Critics and supporters of Tesoro’s plans to expand its Salt Lake City refinery sounded off Tuesday at a public hearing.
Led by the Utah Physicians for a Healthy Environment and Utah chapters of the League of Women Voters and the Sierra Club, the critics showed up in force in hopes of persuading the state Division of Air Quality to reconsider its decision to sign off on the expansion. Otherwise, they said, big polluters will certainly make bad air quality even worse, causing more asthma, heart attacks, early death and other harm.
“I’m not willing to give up my grandma 10 years early so that you can drive your cars and make more gasoline, or so that people in Las Vegas can get their cars filled up with gas,” said Raphael Cordrayto the regulators. “If it was your child that was going to have asthma, would you say, ‘I’ll sacrifice my child so that Tesoro can expand?’ I don’t think so.”
But supporters showed up too, including Dan Cameron, who spoke with pride about the company’s history, work force and environmental and safety records.
“Simply said, we live here, we work here; we add value to the state of Utah’s economy,” said Cameron, retired manager of the refinery.
“We care and we are responsible stewards of our refinery. We are proud American workers who work for an American company that buys an American product, adds value to it and produces a finished product for American consumers.”
State regulators signaled their “intent to approve” the expansion earlier this year after reviewing the refinery’s plans in detail.
Tesoro is Utah’s largest refinery, and like Holly’s refinery in Woods Cross, it is updating its facilities to process greater volumes of two types of oil from the Uinta Basin, called black wax and yellow wax.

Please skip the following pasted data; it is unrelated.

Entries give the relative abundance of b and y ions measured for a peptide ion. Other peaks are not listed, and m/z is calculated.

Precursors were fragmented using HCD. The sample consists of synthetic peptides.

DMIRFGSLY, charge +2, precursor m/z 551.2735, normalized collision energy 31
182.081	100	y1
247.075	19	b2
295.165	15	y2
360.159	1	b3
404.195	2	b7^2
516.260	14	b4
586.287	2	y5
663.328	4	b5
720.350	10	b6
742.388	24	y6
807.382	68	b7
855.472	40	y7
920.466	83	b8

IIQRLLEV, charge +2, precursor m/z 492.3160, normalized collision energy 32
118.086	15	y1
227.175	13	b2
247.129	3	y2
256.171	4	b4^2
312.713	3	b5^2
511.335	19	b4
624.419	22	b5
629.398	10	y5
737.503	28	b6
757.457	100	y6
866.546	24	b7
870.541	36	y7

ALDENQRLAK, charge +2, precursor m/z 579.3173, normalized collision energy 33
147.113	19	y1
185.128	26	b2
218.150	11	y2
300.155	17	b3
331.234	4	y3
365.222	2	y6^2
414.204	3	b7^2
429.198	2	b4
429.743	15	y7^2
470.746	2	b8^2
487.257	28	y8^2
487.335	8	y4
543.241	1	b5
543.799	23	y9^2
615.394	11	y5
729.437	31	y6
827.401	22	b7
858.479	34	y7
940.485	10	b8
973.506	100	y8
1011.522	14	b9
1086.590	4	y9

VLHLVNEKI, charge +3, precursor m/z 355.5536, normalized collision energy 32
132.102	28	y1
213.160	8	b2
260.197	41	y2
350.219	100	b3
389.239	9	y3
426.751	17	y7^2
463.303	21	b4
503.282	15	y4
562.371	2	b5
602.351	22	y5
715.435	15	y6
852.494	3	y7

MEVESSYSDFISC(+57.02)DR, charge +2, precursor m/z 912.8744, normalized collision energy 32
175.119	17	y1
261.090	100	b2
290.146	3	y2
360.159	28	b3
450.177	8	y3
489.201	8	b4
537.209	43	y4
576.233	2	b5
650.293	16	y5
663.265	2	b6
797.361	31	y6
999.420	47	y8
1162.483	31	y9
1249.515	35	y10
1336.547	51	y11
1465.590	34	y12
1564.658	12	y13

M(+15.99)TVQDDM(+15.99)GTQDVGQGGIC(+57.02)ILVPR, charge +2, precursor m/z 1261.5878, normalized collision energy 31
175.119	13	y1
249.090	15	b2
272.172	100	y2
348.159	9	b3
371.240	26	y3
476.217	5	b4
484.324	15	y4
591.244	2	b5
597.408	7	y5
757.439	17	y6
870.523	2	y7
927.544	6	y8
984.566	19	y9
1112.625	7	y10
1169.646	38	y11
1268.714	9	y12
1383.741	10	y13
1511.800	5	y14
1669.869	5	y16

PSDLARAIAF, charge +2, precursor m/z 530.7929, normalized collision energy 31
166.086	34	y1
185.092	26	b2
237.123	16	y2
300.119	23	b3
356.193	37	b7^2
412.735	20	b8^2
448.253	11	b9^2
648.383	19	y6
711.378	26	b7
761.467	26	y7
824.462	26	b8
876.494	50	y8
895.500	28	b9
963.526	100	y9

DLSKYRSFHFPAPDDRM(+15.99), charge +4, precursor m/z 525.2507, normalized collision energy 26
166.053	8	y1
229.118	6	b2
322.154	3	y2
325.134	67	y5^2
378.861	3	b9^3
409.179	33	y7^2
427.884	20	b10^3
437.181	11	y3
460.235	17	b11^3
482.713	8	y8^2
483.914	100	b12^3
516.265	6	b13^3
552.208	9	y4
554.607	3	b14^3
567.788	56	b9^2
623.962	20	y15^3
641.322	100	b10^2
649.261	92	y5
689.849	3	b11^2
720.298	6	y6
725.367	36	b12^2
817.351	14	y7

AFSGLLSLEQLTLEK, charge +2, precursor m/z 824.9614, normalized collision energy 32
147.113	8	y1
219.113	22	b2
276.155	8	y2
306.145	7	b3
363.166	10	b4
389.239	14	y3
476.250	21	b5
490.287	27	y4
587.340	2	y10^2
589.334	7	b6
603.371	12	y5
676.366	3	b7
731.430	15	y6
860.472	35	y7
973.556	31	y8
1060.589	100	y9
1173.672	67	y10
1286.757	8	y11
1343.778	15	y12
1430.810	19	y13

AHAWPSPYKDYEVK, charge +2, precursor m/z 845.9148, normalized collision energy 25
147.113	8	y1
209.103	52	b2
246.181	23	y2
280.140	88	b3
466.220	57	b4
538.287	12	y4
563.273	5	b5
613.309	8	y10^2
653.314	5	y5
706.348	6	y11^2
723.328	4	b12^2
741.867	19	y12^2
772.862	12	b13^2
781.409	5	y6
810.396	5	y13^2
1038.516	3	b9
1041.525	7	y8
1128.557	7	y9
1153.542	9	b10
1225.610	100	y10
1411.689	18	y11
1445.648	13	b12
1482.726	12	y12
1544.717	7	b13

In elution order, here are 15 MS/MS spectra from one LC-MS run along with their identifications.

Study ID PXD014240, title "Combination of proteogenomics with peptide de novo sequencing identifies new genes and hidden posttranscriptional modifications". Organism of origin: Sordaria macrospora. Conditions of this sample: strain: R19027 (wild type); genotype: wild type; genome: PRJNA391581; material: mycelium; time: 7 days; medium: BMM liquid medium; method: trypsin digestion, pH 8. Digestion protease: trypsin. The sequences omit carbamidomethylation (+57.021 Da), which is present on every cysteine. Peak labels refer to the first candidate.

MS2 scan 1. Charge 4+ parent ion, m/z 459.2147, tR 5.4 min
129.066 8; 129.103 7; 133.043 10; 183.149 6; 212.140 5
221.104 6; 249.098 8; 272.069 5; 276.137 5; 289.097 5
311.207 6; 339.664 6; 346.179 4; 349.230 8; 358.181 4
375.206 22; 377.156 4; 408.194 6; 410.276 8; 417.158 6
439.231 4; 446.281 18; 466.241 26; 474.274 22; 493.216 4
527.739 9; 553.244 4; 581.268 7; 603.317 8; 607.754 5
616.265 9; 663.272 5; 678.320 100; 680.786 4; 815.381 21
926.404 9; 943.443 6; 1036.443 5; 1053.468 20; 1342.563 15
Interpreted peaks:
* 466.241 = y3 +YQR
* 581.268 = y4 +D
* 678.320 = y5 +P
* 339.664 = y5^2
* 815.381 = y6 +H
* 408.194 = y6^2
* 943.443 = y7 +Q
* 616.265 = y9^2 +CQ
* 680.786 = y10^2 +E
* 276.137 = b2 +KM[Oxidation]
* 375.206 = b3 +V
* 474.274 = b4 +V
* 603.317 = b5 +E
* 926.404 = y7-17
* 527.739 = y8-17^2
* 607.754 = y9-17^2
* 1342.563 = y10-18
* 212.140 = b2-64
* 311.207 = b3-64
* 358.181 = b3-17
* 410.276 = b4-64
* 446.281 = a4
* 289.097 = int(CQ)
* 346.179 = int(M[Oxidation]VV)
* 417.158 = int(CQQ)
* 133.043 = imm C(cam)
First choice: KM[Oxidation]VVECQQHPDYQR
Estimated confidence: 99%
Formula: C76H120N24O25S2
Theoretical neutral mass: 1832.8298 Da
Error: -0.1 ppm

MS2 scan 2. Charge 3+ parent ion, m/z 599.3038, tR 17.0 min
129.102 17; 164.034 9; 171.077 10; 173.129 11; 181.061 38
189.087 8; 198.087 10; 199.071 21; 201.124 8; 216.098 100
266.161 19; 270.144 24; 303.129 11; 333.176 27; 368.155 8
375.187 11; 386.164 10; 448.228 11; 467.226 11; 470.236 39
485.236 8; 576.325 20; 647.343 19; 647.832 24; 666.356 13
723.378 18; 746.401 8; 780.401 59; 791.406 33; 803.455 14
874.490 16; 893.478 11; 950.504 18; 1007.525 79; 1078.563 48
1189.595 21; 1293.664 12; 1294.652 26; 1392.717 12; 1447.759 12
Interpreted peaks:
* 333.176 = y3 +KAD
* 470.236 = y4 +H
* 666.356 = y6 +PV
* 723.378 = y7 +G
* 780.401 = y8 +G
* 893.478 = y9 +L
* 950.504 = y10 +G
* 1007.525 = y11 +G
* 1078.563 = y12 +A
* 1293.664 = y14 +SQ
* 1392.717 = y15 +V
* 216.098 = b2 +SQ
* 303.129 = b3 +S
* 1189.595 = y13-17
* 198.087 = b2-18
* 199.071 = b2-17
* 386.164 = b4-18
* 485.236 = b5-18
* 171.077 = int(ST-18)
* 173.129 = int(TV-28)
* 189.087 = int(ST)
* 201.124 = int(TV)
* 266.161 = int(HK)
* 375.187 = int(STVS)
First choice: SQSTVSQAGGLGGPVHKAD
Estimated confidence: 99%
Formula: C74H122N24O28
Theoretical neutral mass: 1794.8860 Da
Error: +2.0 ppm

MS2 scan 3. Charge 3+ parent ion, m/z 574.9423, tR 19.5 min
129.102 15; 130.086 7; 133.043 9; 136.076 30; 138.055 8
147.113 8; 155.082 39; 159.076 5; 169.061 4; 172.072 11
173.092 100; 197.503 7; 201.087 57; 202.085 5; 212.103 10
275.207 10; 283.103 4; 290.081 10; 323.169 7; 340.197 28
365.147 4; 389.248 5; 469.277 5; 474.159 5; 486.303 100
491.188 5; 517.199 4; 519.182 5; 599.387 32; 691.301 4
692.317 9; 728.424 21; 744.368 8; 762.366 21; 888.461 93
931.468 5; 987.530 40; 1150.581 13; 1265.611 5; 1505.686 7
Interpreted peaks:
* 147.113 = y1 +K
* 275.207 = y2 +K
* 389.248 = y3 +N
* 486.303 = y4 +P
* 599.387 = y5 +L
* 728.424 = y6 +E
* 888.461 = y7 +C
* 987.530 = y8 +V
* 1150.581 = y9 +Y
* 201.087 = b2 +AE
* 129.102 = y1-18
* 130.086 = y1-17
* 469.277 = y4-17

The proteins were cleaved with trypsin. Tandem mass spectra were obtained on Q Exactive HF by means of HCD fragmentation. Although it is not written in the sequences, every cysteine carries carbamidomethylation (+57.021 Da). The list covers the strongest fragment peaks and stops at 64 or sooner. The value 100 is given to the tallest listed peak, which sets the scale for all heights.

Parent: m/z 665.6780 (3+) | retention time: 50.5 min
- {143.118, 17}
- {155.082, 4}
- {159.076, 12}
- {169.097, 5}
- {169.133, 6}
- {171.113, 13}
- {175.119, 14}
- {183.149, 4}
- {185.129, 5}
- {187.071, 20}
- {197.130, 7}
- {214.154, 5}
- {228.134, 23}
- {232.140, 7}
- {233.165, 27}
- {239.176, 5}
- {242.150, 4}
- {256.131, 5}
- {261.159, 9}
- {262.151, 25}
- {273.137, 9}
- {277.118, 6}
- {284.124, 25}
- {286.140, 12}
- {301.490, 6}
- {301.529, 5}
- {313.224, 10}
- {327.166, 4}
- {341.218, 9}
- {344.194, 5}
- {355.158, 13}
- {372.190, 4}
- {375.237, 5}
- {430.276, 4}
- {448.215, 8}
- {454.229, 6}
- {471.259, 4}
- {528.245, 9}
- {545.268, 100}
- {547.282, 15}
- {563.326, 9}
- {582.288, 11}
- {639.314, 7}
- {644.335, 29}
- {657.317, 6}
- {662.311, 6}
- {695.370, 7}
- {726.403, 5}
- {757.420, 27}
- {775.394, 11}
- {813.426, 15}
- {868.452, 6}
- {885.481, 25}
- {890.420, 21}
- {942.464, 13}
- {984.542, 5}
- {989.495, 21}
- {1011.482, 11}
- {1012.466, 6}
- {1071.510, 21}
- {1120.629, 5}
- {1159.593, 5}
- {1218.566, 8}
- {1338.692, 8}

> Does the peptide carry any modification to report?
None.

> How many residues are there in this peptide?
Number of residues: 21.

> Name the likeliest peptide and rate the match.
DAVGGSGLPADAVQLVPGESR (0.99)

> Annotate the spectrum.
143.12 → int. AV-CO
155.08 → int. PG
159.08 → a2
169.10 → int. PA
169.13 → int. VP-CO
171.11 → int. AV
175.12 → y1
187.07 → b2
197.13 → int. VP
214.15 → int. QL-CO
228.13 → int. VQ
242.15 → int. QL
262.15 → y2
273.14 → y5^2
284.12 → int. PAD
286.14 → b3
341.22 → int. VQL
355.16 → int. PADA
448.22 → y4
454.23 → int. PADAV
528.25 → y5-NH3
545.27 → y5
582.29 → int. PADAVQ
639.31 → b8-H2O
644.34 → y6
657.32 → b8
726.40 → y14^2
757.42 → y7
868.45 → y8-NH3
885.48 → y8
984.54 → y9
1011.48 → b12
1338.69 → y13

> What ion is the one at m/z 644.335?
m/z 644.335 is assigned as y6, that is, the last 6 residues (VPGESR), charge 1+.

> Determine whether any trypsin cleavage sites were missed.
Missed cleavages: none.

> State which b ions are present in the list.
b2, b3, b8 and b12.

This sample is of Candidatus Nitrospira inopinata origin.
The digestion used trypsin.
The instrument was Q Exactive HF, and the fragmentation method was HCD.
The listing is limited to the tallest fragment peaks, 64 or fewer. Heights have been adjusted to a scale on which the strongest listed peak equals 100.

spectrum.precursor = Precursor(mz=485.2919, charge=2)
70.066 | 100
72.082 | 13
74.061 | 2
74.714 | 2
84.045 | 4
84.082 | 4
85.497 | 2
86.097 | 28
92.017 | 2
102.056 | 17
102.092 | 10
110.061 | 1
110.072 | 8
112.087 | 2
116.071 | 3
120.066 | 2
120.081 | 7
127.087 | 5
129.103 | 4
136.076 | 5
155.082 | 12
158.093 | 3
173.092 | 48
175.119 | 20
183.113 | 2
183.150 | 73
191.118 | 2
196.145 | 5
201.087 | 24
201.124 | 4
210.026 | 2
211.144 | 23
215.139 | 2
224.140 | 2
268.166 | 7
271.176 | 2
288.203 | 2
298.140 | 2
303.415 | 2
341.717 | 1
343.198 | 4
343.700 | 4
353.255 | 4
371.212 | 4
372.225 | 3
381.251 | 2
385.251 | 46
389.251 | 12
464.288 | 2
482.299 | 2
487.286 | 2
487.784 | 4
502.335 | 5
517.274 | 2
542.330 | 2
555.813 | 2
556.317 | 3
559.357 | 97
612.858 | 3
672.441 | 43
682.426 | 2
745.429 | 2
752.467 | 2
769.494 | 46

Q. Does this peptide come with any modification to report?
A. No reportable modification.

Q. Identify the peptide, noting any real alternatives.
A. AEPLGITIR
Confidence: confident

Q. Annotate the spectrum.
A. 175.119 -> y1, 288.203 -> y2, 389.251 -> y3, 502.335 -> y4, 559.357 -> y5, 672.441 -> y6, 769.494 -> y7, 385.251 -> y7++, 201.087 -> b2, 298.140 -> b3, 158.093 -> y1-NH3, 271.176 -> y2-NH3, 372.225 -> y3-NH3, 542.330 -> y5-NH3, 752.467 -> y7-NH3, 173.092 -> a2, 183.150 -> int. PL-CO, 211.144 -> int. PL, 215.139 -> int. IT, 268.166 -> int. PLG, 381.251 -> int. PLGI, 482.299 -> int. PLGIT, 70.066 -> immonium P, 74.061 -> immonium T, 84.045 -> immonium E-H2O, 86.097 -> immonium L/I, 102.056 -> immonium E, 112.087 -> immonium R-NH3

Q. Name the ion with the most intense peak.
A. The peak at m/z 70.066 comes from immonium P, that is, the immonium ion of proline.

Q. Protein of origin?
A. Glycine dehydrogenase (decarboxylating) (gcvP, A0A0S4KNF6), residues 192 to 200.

Tesoro says the modifications will yield an increase of 4,000 barrels a day at its 58,000-barrel-a-day facility. The company also says the changes “will not result in a significant emissions increase” and will even reduce sulfur emissions by nearly 8 percent, about 66 tons per year.
The biggest increase in emissions would be from volatile organic compounds, a key contributor in Utah’s summer and winter pollution problems. VOCs, as they are called, would increase by nearly 16 percent, the company has reported.
State regulators say, under state law, they cannot force a reduction in emissions under this permit application, because the refinery would be operating well under its allowed pollution levels even with the equipment changes. In this round of review, regulators say they must only consider the equipment Tesoro is proposing to install over the next two years.
Meanwhile, Tesoro is one the 37 facility operators currently talking with regulators about ways to cut emissions as part of a particulate pollution plan required by the U.S. Environmental Protection Agency before the year’s end.
“Clearly, we need reductions from all [pollution] sources to meet these requirements,” said Bryce Bird, director of the Utah Division of Air Quality.
To learn more:
P The Utah Division of Air Quality has posted information about the Tesoro application and how to weigh in on those plans during the public comment period that continues through April 23. › http://bit.ly/J9UBew